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Re: [TowerTalk] Another tt40 Wilson Tower Query

Subject: Re: [TowerTalk] Another tt40 Wilson Tower Query
From: Jim Lux <>
Date: Mon, 29 Aug 2005 09:49:39 -0700
List-post: <>
At 08:20 AM 8/29/2005, wrote:
>         Thanks to all of the Reflector readers who help identify my
>tower. It's the 2 section  Wilson TT40 with the dual section pipe-in-pipe
>mast with the optional free standing rotator base. At the risk of being a
>nuisance, here's the  second, more technical question!
>         The area for the installation of the base has what I believe to
>be unstable "soil". As a matter of fact it's not soil at all but various
>layers of rock used as fill to level an area to construct  a garage.
>Consequently, I  believe it cannot be  trusted  to be free standing and
>support the tower in the extended position.
>          The alternative plan is to tie into the garage eaves, utilizing
>a bracket, at about the 11' level for  lateral support.

So you're going to use the garage and its structure and hopefully it will 
spread the loads out over your "suspect" soil.  As opposed to a big hunk of 
concrete sitting in the ground (the usual tower base), where the soil is 
expected to keep the concrete in place.

Depending on where you live, presumably the fill would have to have been 
compacted sufficiently to resemble normal soil strengths or they wouldn't 
issue the permit to build the garage.  A call to the city or county folks 
might answer this one in a hurry.

Note also that some concrete base designs don't really depend all that much 
on the soil strength, but just on the mass.  (Imagine a giant cable reel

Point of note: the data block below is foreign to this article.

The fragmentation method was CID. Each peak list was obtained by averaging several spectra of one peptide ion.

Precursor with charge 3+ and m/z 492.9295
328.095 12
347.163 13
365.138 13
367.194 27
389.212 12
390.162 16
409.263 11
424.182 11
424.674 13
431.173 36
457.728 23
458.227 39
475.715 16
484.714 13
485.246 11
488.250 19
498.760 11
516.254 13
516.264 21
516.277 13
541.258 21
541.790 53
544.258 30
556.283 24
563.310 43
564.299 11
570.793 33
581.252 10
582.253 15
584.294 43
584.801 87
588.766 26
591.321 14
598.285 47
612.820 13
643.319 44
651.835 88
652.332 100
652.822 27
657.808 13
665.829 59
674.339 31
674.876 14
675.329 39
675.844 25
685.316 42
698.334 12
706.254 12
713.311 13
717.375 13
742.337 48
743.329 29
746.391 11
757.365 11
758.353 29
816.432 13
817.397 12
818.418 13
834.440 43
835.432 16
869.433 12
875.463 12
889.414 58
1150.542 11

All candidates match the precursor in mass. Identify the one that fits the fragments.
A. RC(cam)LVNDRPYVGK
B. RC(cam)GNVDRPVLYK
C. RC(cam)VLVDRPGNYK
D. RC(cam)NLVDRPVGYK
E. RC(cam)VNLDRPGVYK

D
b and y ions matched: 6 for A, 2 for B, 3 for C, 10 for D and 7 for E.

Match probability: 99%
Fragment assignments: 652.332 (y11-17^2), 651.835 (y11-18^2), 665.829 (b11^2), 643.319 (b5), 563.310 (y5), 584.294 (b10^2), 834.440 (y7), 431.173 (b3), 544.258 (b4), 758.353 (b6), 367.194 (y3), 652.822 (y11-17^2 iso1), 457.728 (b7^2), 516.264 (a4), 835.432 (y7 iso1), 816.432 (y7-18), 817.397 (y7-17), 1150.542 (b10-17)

buried in the dirt.  If the flanges on the reel are strong enough, the mass 
of the soil pushing down on them holds it in place.)
But, assuming you want to proceed with

>  Normally that
>wouldn't be any problem with a fixed  bracket, however, with this tower,
>the entire mast rotates around the rotator mounted at the base end. The
>question is what type of   bracket mounted thrust bearing device

You want a conventional radial load bearing here, not a thrust bearing.  A 
thrust bearing takes an axial load, and hopefully you're not supporting the 
weight of the mast on the eaves?

>   can be
>used to support the mast at the 11' level of the building  that will
>simultaneously offer  vertical support; and allow the mast to rotate
>without damage due to wear from metal to metal friction? The largest
>thrust bearing I've seen specific to this type installation is only 2"
>and too small for my application. If anyone has overcome this difficulty,
>please share your solutions. I have my own 15" lathe and welding
>equipment so fabrication is not a problem. The solution is probably
>going to be some sort of  bearing that will fit snugly around the lower
>level of mast that allows for unimpeded rotation.  Any assistance would
>be appreciated. 73's Ron W2CQM/3

What about a big hunk of high density polyethylene with the right sized 
hole bored in it?  You could machine a nice ring that fits over the tower 
if it's not "round" enough and to spread the loads over more of the tower 
tube's length.  Stack up a pile of cutting boards to get the thickness of 
bearing you want.

You're not spinning this thing very fast, nor continuously.

You'll need to decide how tight a fit you want, or more properly, how much 
gap you want between tower and ring o'plastic. It's a trade between turning 
friction and "rattling", but I suspect you could use a pretty loose fit.

A nice high density wood would also make a decent bearing.  Or, for that 
matter, a greased metal ring would work.

The real question is how much deformation of the garage you're attaching it 
to you're willing to accept.


See:  for "Self Supporting Towers", "Wireless Weather 
Stations", and lot's more.  Call Toll Free, 1-800-333-9041 with any questions 
and ask for Sherman, W2FLA.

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